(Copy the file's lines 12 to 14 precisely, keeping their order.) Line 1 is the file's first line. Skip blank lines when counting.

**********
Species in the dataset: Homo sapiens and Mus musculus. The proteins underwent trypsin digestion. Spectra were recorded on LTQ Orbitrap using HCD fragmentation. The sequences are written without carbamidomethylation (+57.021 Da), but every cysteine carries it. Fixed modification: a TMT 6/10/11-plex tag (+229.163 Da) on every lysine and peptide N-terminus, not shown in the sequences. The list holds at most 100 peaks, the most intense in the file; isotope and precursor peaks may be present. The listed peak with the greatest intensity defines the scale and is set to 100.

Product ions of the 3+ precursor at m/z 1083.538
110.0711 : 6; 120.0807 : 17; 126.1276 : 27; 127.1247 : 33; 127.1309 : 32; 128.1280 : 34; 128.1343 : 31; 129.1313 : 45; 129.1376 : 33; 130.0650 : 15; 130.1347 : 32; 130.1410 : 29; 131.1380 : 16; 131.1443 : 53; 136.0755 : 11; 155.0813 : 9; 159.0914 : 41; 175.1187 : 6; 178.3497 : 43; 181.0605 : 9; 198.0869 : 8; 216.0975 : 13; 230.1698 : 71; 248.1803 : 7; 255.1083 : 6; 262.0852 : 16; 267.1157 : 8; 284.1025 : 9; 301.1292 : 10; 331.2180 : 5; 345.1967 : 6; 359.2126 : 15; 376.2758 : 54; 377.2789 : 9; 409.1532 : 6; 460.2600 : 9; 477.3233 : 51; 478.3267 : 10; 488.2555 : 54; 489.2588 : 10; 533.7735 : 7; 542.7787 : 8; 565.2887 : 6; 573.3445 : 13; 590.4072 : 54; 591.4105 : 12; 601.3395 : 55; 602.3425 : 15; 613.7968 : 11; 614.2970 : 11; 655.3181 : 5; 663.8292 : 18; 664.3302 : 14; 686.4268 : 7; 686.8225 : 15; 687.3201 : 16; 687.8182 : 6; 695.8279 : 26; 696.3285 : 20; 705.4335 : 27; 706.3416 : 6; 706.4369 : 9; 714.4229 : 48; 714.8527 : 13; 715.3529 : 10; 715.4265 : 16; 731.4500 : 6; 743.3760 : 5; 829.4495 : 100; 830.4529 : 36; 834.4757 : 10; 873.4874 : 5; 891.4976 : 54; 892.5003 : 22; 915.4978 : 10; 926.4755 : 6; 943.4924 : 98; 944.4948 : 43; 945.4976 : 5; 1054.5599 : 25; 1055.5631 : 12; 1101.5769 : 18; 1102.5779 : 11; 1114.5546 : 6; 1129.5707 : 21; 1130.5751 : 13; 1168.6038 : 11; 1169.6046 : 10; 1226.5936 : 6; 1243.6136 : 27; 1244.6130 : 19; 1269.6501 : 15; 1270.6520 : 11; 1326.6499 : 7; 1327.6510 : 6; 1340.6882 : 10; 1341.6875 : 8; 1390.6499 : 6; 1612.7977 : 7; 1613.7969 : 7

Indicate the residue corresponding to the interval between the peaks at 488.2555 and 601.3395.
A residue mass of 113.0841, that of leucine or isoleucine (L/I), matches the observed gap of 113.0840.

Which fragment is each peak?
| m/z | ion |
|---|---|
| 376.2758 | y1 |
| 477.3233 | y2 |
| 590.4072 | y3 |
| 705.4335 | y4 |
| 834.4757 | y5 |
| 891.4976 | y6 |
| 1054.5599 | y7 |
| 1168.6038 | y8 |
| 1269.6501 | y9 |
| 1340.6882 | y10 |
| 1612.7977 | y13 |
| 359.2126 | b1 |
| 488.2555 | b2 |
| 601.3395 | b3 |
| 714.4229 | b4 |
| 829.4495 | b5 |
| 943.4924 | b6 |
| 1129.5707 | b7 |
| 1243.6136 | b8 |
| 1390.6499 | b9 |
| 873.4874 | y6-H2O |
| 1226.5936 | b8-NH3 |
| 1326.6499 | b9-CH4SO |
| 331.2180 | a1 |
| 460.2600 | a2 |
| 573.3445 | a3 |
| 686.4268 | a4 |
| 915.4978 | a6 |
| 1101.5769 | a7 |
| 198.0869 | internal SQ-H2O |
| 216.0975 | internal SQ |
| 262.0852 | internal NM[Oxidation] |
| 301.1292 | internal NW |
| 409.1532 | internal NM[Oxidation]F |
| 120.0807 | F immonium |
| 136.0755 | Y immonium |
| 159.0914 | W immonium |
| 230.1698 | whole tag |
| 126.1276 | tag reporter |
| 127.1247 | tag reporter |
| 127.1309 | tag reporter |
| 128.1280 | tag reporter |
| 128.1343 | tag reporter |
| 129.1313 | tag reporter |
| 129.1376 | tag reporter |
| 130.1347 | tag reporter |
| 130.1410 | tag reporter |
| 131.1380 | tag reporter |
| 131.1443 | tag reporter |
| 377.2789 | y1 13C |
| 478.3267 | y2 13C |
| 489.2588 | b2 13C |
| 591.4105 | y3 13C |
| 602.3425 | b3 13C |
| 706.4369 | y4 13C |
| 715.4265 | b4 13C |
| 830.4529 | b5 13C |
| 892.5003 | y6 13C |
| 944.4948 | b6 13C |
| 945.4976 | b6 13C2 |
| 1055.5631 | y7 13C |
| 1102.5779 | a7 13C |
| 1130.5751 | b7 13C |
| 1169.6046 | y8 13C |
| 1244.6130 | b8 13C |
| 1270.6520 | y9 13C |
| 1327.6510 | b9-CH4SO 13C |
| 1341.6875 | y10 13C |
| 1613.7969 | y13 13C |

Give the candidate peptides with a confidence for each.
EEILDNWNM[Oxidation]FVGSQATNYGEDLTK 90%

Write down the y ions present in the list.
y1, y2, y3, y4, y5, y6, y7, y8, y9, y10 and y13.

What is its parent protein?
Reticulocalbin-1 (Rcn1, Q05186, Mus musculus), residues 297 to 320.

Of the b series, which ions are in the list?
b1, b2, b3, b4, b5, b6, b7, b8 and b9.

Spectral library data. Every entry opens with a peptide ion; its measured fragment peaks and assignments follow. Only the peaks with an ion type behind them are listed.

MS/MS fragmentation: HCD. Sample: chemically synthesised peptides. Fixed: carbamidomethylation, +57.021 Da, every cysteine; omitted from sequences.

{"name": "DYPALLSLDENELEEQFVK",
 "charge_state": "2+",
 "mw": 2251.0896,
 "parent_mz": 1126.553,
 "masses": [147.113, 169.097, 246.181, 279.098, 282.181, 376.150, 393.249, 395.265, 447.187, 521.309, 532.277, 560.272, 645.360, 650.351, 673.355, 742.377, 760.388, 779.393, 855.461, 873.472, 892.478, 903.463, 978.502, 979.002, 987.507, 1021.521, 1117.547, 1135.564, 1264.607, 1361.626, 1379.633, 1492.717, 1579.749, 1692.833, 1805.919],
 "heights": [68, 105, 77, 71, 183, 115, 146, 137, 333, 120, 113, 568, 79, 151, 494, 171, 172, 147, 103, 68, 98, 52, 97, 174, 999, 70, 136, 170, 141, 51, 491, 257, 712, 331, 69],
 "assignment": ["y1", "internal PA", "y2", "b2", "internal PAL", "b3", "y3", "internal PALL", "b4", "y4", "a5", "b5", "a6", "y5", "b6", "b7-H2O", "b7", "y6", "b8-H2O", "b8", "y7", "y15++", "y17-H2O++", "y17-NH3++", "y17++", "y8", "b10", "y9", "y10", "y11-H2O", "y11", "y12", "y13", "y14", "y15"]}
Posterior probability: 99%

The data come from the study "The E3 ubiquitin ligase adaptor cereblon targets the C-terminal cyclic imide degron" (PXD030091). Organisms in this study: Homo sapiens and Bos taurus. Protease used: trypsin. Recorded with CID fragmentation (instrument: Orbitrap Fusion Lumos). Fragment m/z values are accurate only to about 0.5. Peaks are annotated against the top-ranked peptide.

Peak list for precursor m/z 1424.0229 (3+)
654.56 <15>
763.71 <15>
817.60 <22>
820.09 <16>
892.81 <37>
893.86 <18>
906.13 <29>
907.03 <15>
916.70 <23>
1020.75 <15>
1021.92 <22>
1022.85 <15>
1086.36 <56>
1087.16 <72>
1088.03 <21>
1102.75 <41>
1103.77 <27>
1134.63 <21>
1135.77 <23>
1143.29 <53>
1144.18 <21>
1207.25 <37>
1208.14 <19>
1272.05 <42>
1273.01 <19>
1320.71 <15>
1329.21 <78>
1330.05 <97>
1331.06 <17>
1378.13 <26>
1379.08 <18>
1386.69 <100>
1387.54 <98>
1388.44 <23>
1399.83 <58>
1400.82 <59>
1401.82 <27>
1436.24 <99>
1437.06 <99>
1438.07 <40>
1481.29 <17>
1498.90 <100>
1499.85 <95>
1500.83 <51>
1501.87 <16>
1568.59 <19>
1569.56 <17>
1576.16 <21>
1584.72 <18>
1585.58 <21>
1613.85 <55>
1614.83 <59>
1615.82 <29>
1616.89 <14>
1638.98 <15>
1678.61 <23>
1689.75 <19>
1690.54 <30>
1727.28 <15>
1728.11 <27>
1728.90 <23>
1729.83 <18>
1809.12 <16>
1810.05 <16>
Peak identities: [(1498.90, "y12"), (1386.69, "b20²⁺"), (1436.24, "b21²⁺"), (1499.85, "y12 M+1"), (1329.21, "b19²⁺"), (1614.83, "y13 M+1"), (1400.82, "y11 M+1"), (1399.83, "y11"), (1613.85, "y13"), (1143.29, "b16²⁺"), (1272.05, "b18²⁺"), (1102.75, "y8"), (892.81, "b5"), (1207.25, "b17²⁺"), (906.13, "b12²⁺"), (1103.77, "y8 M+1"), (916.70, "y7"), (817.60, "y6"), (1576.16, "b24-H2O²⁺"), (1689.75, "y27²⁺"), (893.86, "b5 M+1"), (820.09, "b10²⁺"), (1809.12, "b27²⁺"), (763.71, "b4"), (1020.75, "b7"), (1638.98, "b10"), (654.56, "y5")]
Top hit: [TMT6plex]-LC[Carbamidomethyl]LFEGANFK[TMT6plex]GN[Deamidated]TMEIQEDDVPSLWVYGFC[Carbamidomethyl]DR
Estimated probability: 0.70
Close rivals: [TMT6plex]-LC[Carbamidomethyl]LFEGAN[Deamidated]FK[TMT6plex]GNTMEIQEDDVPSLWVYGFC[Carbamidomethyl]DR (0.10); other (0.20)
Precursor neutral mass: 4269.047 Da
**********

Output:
| 705.4335 | y4 |
| 834.4757 | y5 |
| 891.4976 | y6 |